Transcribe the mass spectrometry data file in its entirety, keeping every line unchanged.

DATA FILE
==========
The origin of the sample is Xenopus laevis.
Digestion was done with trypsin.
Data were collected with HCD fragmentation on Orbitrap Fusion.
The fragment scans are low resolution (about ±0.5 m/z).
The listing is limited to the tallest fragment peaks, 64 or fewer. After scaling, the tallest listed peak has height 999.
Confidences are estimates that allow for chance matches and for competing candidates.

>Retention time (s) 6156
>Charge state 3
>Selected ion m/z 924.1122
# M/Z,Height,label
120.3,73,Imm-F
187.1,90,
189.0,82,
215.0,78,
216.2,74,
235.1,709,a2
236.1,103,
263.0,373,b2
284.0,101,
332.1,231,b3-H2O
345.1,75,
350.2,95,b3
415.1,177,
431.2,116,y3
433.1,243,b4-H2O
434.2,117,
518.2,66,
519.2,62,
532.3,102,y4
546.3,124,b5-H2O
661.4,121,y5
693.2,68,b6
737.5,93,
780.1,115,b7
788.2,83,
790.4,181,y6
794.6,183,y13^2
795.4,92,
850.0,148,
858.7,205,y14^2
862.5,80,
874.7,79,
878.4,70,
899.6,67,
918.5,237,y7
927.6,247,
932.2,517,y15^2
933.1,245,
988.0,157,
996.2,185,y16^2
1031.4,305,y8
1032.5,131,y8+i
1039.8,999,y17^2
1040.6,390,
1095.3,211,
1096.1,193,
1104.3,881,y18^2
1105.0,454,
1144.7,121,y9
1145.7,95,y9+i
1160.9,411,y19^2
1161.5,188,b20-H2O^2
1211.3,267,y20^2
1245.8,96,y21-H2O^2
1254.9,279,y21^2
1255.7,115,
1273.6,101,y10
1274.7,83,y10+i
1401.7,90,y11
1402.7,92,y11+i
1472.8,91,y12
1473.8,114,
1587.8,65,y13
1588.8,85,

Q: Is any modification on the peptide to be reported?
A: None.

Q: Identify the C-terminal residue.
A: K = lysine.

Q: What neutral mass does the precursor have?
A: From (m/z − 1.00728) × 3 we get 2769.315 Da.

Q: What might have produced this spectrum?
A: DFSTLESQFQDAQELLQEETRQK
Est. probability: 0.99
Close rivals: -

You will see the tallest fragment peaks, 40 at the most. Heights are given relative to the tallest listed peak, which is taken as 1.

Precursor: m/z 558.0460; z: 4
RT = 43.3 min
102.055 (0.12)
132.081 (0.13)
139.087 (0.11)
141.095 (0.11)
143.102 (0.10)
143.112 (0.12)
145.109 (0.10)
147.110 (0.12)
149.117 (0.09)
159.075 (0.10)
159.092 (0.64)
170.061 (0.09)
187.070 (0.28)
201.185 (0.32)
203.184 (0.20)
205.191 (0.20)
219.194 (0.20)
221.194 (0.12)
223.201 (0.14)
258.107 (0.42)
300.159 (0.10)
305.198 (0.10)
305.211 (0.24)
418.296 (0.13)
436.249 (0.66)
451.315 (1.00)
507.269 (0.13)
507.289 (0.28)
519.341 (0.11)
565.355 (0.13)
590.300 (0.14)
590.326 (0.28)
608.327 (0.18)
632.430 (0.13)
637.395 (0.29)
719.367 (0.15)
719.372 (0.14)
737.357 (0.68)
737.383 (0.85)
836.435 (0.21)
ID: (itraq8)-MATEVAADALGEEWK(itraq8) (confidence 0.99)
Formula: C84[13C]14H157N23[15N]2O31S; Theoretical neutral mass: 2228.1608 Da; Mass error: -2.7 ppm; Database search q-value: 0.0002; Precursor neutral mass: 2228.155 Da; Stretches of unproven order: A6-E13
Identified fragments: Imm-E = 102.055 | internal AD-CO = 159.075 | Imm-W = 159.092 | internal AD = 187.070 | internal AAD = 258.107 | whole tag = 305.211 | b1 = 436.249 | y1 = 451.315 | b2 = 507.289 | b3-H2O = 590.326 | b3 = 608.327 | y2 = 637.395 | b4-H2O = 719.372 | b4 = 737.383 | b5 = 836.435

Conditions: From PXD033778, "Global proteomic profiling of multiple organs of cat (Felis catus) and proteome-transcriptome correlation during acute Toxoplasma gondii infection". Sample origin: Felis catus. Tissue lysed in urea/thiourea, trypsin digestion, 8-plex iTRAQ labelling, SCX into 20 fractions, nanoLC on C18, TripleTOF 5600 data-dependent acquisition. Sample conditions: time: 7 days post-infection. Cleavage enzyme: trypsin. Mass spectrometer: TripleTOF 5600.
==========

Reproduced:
The origin of the sample is Xenopus laevis.
Digestion was done with trypsin.
Data were collected with HCD fragmentation on Orbitrap Fusion.
The fragment scans are low resolution (about ±0.5 m/z).
The listing is limited to the tallest fragment peaks, 64 or fewer. After scaling, the tallest listed peak has height 999.
Confidences are estimates that allow for chance matches and for competing candidates.

>Retention time (s) 6156
>Charge state 3
>Selected ion m/z 924.1122
# M/Z,Height,label
120.3,73,Imm-F
187.1,90,
189.0,82,
215.0,78,
216.2,74,
235.1,709,a2
236.1,103,
263.0,373,b2
284.0,101,
332.1,231,b3-H2O
345.1,75,
350.2,95,b3
415.1,177,
431.2,116,y3
433.1,243,b4-H2O
434.2,117,
518.2,66,
519.2,62,
532.3,102,y4
546.3,124,b5-H2O
661.4,121,y5
693.2,68,b6
737.5,93,
780.1,115,b7
788.2,83,
790.4,181,y6
794.6,183,y13^2
795.4,92,
850.0,148,
858.7,205,y14^2
862.5,80,
874.7,79,
878.4,70,
899.6,67,
918.5,237,y7
927.6,247,
932.2,517,y15^2
933.1,245,
988.0,157,
996.2,185,y16^2
1031.4,305,y8
1032.5,131,y8+i
1039.8,999,y17^2
1040.6,390,
1095.3,211,
1096.1,193,
1104.3,881,y18^2
1105.0,454,
1144.7,121,y9
1145.7,95,y9+i
1160.9,411,y19^2
1161.5,188,b20-H2O^2
1211.3,267,y20^2
1245.8,96,y21-H2O^2
1254.9,279,y21^2
1255.7,115,
1273.6,101,y10
1274.7,83,y10+i
1401.7,90,y11
1402.7,92,y11+i
1472.8,91,y12
1473.8,114,
1587.8,65,y13
1588.8,85,

Q: Is any modification on the peptide to be reported?
A: None.

Q: Identify the C-terminal residue.
A: K = lysine.

Q: What neutral mass does the precursor have?
A: From (m/z − 1.00728) × 3 we get 2769.315 Da.

Q: What might have produced this spectrum?
A: DFSTLESQFQDAQELLQEETRQK
Est. probability: 0.99
Close rivals: -

You will see the tallest fragment peaks, 40 at the most. Heights are given relative to the tallest listed peak, which is taken as 1.

Precursor: m/z 558.0460; z: 4
RT = 43.3 min
102.055 (0.12)
132.081 (0.13)
139.087 (0.11)
141.095 (0.11)
143.102 (0.10)
143.112 (0.12)
145.109 (0.10)
147.110 (0.12)
149.117 (0.09)
159.075 (0.10)
159.092 (0.64)
170.061 (0.09)
187.070 (0.28)
201.185 (0.32)
203.184 (0.20)
205.191 (0.20)
219.194 (0.20)
221.194 (0.12)
223.201 (0.14)
258.107 (0.42)
300.159 (0.10)
305.198 (0.10)
305.211 (0.24)
418.296 (0.13)
436.249 (0.66)
451.315 (1.00)
507.269 (0.13)
507.289 (0.28)
519.341 (0.11)
565.355 (0.13)
590.300 (0.14)
590.326 (0.28)
608.327 (0.18)
632.430 (0.13)
637.395 (0.29)
719.367 (0.15)
719.372 (0.14)
737.357 (0.68)
737.383 (0.85)
836.435 (0.21)
ID: (itraq8)-MATEVAADALGEEWK(itraq8) (confidence 0.99)
Formula: C84[13C]14H157N23[15N]2O31S; Theoretical neutral mass: 2228.1608 Da; Mass error: -2.7 ppm; Database search q-value: 0.0002; Precursor neutral mass: 2228.155 Da; Stretches of unproven order: A6-E13
Identified fragments: Imm-E = 102.055 | internal AD-CO = 159.075 | Imm-W = 159.092 | internal AD = 187.070 | internal AAD = 258.107 | whole tag = 305.211 | b1 = 436.249 | y1 = 451.315 | b2 = 507.289 | b3-H2O = 590.326 | b3 = 608.327 | y2 = 637.395 | b4-H2O = 719.372 | b4 = 737.383 | b5 = 836.435

Conditions: From PXD033778, "Global proteomic profiling of multiple organs of cat (Felis catus) and proteome-transcriptome correlation during acute Toxoplasma gondii infection". Sample origin: Felis catus. Tissue lysed in urea/thiourea, trypsin digestion, 8-plex iTRAQ labelling, SCX into 20 fractions, nanoLC on C18, TripleTOF 5600 data-dependent acquisition. Sample conditions: time: 7 days post-infection. Cleavage enzyme: trypsin. Mass spectrometer: TripleTOF 5600.